News

The latest from Compassion & Choices

Compassion & Choices Praises African American, Latino Leadership Councils for Advancing End-of-Life Healthcare Education

Councils Secure Endorsements, Protect Medical Aid-in-Dying Laws

The African American Leadership Council

Compassion & Choices today praised its African American and Latino Leadership Councils on their one-year anniversary for securing endorsements of medical aid-in-dying legislation and for advancing end-of-life healthcare education across the country. These options include advance care planning, hospice, palliative care, and medical aid in dying.

Compassion & Choices created the Councils to improve end-of life care outreach to communities of color. Members were recruited to advance the organization’s strategic goal to empower all Americans nationwide about their healthcare options at life’s end.

“These multicultural community leaders, executives and physicians have served as our partners in educating communities of color about end of life care and choice,said Compassion & Choices Chief Executive Officer Kim Callinan. “Their authoritative voices have helped to ensure that communities of color have access to the full range of end-of-life care options in the United States.”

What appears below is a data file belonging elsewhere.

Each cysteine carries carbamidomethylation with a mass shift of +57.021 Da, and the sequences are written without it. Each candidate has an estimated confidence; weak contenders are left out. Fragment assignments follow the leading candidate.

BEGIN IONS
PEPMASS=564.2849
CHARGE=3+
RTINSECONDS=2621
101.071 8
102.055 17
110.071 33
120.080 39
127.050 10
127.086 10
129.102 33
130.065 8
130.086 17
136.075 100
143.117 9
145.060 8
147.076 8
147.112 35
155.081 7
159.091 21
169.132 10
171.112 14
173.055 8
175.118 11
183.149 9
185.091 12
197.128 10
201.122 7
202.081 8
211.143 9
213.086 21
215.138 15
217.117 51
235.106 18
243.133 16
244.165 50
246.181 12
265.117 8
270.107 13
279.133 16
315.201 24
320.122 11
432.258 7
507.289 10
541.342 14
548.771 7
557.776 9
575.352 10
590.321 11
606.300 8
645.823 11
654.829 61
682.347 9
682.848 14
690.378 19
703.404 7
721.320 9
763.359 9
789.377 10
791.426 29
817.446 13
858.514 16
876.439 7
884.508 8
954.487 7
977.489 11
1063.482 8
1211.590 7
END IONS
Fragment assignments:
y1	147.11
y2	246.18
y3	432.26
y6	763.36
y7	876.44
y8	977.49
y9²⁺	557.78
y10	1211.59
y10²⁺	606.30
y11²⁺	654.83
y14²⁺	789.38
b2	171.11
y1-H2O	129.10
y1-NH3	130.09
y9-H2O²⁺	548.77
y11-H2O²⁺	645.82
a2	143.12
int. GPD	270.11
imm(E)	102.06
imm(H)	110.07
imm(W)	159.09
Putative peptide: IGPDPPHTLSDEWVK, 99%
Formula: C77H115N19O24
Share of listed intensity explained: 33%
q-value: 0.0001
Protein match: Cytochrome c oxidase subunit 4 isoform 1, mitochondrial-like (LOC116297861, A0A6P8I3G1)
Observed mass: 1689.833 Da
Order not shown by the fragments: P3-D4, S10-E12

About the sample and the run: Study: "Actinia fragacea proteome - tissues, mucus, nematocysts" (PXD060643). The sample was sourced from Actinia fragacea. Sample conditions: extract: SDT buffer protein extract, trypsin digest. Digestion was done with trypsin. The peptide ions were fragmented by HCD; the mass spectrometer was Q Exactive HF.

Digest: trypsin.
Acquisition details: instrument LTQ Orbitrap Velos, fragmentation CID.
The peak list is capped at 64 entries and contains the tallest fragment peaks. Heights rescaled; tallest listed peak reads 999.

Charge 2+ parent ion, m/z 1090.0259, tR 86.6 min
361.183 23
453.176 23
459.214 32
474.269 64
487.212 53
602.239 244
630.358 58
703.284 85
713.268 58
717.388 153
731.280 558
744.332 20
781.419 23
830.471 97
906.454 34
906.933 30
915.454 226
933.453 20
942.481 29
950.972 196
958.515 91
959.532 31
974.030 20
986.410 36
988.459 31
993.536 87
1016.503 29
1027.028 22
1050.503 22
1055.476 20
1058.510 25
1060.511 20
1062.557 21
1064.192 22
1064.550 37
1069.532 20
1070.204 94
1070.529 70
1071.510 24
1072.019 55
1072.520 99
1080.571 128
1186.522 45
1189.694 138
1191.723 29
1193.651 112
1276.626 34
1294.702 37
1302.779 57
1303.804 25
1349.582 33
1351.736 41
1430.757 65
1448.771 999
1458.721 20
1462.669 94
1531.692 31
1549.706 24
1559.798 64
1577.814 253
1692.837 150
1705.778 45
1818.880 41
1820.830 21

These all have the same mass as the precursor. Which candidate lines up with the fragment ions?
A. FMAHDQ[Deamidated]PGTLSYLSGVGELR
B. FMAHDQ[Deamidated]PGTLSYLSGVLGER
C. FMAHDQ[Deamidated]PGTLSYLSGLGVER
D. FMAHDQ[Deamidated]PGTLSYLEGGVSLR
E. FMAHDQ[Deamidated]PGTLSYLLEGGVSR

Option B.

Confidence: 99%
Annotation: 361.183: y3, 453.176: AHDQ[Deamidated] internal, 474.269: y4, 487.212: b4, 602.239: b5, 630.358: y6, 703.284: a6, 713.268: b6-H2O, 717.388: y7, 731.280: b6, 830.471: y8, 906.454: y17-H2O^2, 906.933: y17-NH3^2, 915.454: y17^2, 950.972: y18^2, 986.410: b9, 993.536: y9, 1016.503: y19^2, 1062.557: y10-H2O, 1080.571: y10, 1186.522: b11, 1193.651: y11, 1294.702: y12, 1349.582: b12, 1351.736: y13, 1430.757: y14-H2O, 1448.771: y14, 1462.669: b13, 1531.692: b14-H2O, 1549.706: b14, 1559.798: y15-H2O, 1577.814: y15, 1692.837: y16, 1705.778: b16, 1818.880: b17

Since the joint launch in November 2017, the Council members have been instrumental in helping Compassion & Choices defeat attempts to repeal the Death with Dignity Act in the District of Columbia, and legislative initiatives to weaken medical aid-in-dying laws in California and Colorado.

Medical aid-in-dying laws allow terminally ill adults to request a doctor’s prescription for medication they can voluntarily decide to self-ingest to die peacefully in their sleep if their suffering becomes unbearable. Reports show these laws spur conversations between terminally ill adults, their doctors and their loved ones about all end-of-life care options, including hospice and palliative care, and better utilization of these options.

Council members have engaged in national outreach through community engagement with National Association for the Advancement of Colored People (NAACP), National Urban League (NUL), National Newspaper Publishers Association (NNPA) and National Black Nurses Association (NBNA). Council members also secured endorsements for medical aid in dying from the National Hispanic Council on Aging, Latino Commission on AIDS, Hispanic Health Network and Latinos for Healthcare Equity in New York, a state with 18 percent of Hispanics.

Both national and state polls show strong support for medical aid in dying across the ethnic, political and religious spectrum, including 69 percent of Latinos nationwide and 53 percent of African Americans.

The African American Leadership Council includes:

  • Lucille Ridgill, MD, Internal Medicine and Hospice and Palliative Care, California
  • Rev. Madison Shockley, United Church of Christ, California
  • Jason Gaulden, communications director, America Succeeds, Colorado
  • Shawn Perry, host, The Senior Zone radio show, Maryland
  • Delores Lewis, senior advisor to the City Council, New Jersey